Quality Indicators for the Care of Hearing Loss in Vulnerable Elders
Published in: Journal of the American Geriatrics Society, v. 55, no. S2, Oct. 2007, p. S335-S339
Posted on RAND.org on December 31, 2006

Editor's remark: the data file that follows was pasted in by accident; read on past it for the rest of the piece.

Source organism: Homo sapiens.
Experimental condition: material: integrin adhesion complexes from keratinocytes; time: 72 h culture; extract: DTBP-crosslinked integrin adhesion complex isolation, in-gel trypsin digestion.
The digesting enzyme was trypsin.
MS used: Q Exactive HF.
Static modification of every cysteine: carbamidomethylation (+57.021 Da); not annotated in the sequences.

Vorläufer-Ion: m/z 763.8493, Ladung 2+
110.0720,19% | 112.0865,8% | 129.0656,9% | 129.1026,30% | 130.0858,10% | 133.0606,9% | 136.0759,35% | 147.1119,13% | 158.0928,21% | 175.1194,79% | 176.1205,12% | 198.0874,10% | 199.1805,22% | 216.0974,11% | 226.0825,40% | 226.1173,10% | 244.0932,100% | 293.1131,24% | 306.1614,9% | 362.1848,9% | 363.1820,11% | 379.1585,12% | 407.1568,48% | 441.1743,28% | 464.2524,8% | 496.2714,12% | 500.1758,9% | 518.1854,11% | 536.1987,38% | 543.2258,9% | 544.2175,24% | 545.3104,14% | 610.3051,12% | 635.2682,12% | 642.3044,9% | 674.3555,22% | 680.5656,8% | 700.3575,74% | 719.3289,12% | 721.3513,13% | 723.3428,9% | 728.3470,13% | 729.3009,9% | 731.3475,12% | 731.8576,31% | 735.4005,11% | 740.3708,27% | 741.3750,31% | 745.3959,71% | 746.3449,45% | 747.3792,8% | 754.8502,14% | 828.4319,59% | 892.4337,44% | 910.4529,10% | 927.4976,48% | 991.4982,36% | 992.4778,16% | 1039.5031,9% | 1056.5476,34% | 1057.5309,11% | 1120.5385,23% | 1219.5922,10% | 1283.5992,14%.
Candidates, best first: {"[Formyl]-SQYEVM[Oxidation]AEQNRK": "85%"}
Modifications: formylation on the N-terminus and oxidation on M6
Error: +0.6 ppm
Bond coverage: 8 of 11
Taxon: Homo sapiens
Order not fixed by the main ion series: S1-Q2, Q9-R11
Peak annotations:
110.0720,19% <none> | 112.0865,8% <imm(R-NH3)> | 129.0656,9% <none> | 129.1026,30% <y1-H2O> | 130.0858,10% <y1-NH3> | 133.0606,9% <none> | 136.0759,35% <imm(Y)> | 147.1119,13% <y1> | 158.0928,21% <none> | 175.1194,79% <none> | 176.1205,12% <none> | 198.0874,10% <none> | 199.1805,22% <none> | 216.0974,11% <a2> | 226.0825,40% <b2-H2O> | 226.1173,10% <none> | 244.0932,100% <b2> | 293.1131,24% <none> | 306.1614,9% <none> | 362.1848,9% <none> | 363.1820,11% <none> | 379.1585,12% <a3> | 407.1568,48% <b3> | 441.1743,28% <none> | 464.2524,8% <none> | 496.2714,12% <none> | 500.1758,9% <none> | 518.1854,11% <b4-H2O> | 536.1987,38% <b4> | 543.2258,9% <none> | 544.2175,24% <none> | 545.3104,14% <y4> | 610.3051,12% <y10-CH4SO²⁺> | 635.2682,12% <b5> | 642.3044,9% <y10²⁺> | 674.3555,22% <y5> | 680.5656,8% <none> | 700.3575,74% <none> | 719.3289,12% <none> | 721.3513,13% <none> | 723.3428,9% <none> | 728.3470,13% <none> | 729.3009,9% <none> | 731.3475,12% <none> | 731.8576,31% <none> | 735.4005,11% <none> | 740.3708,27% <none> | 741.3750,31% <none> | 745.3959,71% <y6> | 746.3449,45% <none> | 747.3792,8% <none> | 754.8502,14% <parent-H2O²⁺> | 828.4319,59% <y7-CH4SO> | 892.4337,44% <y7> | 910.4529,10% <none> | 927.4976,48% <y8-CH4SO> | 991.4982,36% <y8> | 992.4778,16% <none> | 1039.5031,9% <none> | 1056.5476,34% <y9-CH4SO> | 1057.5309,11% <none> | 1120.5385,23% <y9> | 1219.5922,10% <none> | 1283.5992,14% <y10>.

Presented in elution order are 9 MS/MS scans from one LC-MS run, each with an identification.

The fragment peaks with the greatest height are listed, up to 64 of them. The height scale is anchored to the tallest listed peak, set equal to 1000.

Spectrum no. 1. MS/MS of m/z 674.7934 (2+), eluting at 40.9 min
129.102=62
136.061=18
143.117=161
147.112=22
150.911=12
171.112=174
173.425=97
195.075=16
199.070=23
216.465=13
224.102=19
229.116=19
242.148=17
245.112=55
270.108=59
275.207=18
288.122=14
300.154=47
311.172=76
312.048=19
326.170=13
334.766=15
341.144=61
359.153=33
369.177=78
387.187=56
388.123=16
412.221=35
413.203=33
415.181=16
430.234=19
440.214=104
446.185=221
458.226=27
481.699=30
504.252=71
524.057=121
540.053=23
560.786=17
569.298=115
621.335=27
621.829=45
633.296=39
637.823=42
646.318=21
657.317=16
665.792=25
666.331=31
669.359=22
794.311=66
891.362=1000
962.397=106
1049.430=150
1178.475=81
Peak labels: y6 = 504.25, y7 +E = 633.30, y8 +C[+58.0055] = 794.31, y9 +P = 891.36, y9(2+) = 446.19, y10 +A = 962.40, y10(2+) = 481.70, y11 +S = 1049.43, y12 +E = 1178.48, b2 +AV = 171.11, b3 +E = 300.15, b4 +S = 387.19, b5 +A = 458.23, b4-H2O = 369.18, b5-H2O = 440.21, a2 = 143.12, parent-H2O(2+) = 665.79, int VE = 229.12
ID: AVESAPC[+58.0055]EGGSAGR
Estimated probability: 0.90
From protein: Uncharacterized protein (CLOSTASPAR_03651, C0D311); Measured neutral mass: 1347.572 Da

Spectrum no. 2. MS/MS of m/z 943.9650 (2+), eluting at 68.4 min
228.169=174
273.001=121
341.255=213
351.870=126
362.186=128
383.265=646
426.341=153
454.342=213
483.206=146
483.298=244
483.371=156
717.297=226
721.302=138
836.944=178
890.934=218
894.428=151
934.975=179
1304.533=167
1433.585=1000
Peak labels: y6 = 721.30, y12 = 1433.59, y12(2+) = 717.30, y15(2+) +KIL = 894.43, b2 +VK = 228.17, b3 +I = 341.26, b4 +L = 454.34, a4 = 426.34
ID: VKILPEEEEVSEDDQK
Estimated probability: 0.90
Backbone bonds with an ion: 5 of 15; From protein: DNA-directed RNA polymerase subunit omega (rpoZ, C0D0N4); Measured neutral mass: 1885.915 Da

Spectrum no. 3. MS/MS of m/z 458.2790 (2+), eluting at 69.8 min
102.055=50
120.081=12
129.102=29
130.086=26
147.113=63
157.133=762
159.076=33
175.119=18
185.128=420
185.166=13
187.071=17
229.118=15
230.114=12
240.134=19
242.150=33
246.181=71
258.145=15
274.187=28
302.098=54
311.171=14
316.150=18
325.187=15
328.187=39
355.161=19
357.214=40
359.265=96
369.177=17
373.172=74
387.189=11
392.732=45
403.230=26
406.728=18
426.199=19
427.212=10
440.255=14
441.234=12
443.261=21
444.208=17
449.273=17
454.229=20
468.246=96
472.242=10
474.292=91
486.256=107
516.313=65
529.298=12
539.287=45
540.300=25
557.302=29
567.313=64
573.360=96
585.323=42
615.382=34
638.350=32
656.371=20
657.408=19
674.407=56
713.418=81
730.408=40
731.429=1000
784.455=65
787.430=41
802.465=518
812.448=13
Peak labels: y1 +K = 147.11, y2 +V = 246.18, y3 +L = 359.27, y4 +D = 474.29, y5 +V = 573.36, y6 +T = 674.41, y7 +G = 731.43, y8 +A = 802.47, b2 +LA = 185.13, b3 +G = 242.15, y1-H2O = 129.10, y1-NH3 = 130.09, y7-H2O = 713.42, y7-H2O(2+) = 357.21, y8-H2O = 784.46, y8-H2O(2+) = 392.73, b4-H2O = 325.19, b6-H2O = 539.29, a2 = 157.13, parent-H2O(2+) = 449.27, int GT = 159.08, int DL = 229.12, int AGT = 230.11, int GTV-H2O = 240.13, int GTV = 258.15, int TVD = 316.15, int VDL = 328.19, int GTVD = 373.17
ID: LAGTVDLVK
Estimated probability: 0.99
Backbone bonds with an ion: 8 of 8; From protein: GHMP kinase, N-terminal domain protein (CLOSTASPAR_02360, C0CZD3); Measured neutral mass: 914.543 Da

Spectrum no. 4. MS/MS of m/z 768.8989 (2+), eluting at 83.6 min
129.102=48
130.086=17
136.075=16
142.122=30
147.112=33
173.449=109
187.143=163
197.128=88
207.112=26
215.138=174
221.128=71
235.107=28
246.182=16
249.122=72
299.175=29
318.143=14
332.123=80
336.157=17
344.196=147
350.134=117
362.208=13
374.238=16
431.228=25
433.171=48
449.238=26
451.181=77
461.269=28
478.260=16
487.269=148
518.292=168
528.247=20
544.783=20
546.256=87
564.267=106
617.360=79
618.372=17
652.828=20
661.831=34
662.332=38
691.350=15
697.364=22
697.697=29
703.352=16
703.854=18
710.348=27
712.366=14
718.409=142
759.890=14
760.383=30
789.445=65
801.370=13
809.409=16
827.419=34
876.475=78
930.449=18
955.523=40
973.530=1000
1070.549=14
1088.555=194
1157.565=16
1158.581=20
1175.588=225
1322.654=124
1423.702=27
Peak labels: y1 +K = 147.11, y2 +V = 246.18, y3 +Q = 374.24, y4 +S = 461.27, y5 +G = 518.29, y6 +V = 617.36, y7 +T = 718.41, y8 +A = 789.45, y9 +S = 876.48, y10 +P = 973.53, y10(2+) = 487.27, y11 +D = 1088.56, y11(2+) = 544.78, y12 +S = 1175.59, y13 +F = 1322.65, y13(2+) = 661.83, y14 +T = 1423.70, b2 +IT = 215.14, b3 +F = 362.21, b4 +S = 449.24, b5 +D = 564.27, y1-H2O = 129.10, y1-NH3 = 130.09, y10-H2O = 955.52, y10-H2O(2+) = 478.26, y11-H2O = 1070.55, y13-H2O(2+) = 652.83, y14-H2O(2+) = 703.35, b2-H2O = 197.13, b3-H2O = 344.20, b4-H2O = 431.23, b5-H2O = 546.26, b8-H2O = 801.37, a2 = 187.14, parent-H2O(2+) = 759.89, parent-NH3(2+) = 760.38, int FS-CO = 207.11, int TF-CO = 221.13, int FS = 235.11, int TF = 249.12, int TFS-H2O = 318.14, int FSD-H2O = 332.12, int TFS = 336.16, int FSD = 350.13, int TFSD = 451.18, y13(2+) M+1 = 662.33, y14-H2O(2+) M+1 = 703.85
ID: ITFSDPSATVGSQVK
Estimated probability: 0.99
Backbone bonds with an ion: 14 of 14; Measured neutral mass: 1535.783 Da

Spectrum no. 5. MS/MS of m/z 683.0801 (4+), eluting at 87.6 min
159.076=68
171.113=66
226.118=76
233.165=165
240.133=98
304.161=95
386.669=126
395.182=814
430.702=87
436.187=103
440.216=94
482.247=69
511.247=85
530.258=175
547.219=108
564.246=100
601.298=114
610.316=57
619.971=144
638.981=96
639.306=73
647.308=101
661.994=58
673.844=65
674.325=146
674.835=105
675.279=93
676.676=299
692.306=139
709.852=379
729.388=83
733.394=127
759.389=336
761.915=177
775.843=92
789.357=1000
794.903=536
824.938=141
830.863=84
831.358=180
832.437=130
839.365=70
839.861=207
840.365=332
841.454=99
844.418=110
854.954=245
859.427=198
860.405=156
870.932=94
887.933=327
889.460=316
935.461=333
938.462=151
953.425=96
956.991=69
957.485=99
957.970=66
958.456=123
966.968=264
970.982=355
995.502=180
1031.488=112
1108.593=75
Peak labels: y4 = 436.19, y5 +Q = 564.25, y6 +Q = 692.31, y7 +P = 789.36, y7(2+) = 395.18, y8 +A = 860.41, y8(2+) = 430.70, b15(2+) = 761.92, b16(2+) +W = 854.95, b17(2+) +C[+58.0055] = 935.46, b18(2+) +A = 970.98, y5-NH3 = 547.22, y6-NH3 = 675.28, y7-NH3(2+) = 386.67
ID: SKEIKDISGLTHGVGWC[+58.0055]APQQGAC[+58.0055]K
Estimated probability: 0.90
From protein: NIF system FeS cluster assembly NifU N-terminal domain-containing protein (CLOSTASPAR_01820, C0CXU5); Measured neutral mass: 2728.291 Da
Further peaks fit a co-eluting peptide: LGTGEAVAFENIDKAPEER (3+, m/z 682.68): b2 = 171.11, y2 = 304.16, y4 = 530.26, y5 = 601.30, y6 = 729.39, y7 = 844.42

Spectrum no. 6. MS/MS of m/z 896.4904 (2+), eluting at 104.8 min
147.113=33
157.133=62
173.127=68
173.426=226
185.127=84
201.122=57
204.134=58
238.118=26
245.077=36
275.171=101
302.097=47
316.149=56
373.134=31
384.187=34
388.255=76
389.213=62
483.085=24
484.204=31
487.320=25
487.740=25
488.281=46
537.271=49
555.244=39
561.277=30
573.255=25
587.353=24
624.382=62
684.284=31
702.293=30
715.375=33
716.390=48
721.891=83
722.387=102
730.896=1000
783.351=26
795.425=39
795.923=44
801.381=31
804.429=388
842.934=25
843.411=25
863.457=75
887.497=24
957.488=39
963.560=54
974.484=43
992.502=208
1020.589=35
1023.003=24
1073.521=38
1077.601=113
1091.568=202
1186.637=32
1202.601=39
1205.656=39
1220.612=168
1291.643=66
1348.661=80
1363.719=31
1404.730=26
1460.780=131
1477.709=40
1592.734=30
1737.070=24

Hearing loss is one of the most prevalent conditions in the older population, and its prevalence increases progressively with age. Thirty percent to 60% of the population aged 65 and older experiences some degree of hearing impairment. At least 13 million people in the United States suffer from hearing loss; more than half of them are aged 65 and older. As the older population grows, so will the prevalence of hearing impairment. The onset of hearing loss is most often insidious. Its gradual and progressive nature may delay or even eliminate appropriate diagnostic and therapeutic interventions, yet the effect of hearing loss on elderly people is significant. It has been found to be associated with depression, social isolation, poor self-esteem, and functional disability. Hearing impairment without intervention has been shown to have a negative effect on quality of life. Use of hearing aids or surgical intervention improves hearing and has a positive effect on quality of life. A number of screening tests have been developed for hearing loss and are the focus of two of the quality indicators (QIs) listed below. These tests will be described in more detail below. To confirm the presence of hearing loss, formal testing (audiogram) is necessary. Formal audiological testing is performed in a sound-protected setting and takes 30 to 60 minutes to complete. The patient's auditory threshold (pure-tone threshold) is assessed for frequencies from 500 to 8,000 Hz. The patient indicates the minimum decibel level at which a sound is perceived. Speech recognition is examined by having the patient listen to monosyllabic words at a comfortable listening level (usually 40 dB above speech threshold) and recording the percentage of correctly repeated words using a 50-word list. The two major forms of hearing loss are sensorineural and conductive hearing loss. Sensorineural hearing loss is more common and is associated with aging. Sensorineural hearing loss due to aging is termed presbycusis. This type of hearing loss typically occurs gradually over decades. Damage is at the neural level, including the hair cells in the inner ear. Because no treatment is available to reverse this damage, sensorineural hearing loss is usually treated with amplification. Alternatively, conductive loss results from mechanical abnormalities of the middle and external ear and may result from the presence of foreign bodies, fluid (otitis media), or ossicular discontinuities. In general, these losses respond best to surgical intervention. In summary, hearing impairment is not only prevalent but also burdensome in the older population. Early diagnosis and treatment of hearing impairment can improve quality of life and functional status in the aging population. METHODS: A total of 106 articles were considered in this review: 11 identified through a Web search, 69 through reference mining, and 26 from reference mining the Assessing Care of Vulnerable Elders (ACOVE)-1 monograph. RESULTS: Of the 10 potential QIs, the expert panel process judged seven to be valid, and three were rejected. The literature summaries that support each of the indicators judged to be valid in the expert panel process are described.